This module reflects the work of Kim Case, Ph.D. in her book, Intersectional Pedagogy: Complicating Identity and Social Justice (2017). Please visit her website which offers free resources, podcast episodes, and blogs on social justice and anti-racist pedagogies.
Intersectional Pedagogy emerges from Intersectionality, a formal theoretical framework developed by Kimberlé W. Crenshaw, American civil rights advocate and leading critical race theory scholar. Intersectionality starts from the premise that people live multiple, layered identities derived from social relations, history and structures of power (AWID 2004). It recognizes that people are members of more than one community at a time, and can simultaneously experience privilege and oppression (e.g. a professor may be a respected academic yet experience racism as an underrepresented racial and ethnic woman). Intersectionality requires that we focus on how identity, equality, and power intersect in complex and dynamic ways.
What is Intersectional Pedagogy?
Intersectional Pedagogy is an approach to teaching and learning by which inequality and exclusion resulting from intersecting social identities are understood, explained, and challenged. A successful intersectional approach must take into consideration individual complexity, systemic oppression, and should seek to unveil power while also making visible complex and layered aspects of oppression. As such, Intersectional Pedagogy is rooted in an understanding that:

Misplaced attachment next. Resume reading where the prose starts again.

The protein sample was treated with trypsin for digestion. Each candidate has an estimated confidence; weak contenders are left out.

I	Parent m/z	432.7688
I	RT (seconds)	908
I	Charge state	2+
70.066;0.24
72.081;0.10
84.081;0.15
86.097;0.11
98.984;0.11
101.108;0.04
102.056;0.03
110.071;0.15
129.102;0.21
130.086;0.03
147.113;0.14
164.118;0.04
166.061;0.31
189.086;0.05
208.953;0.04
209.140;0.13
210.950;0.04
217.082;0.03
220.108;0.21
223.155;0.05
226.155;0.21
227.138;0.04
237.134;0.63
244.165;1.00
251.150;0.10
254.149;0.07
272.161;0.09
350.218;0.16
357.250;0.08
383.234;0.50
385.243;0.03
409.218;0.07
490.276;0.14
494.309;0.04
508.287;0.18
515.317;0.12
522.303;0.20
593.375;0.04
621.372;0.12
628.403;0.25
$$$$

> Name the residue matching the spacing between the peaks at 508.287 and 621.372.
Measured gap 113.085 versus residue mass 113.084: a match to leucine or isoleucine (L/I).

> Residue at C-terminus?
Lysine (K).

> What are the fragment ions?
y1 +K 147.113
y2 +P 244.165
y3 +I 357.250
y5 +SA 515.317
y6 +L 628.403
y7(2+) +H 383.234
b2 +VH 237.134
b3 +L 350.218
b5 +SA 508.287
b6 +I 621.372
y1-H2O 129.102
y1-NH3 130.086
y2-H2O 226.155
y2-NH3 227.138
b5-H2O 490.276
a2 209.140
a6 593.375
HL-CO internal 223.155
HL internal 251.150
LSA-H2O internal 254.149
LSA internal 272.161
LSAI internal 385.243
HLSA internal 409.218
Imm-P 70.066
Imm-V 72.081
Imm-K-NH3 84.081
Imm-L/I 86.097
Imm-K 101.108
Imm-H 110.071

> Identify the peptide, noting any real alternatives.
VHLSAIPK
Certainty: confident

- Identity is a complex layering of multiple social locations.
- Intersectionality is a mechanism for unveiling privilege, power, and oppression.
- The application of intersectionality in the classroom requires an emphasis on political social action.
- Curriculum must be open to multiple voices and perspectives that highlight privilege and oppression.
Benefits of Intersectional Pedagogy
The goal of Intersectional Pedagogy is to offer students new ways of understanding persistent patterns of inequality that both reflect and respect complexity and diversity. Pedagogically, the intersectional approach provides instructors and students with a critical framework for validating subjugated knowledge, unveiling power and privilege, examining the complexity of identity and developing action strategies for empowerment (Collins, 1990; Dill & Zambrana, 2009).
The benefits of intersectional pedagogical design include:
White privilege awareness and acknowledgment of blatant racism (Cole, Case, Rios, & Curtin, 2011).
Increased positive attitudes toward Muslim women (Greenwood & Christian, 2008).
Increased openness to experience and awareness of the perspective of others, especially “out-groups”. (Curtin, Stewart and Cole, 2015).
Decreased over-emphasizing of any single characteristic or quality in the understanding of individual realities (Dill & Zambrana, 2009).
Intersectionality at the Cross-Roads
Unmirroring Pedagogies: Teaching with Intersectional and Transnational Methods in the Women and Gender Studies Classroom
As the U.S. academy increasingly markets “the global” and “diversity” for under-graduate student consumption, feminists face new challenges with respect to the decolonizing goals of teaching.Read the Article
Mapping the Margins: Intersectionality, Identity Politics, and Violence against Women of Color
Drawing from the strength of shared experience, women have recognized that the political demands of millions speak more powerfully than the pleas of a few isolated voices.Read the Article
Symington, A. (2004). Intersectionality: A Tool for Gender and Economic Justice. Women’s rights and economic change, 9(August), 1-8.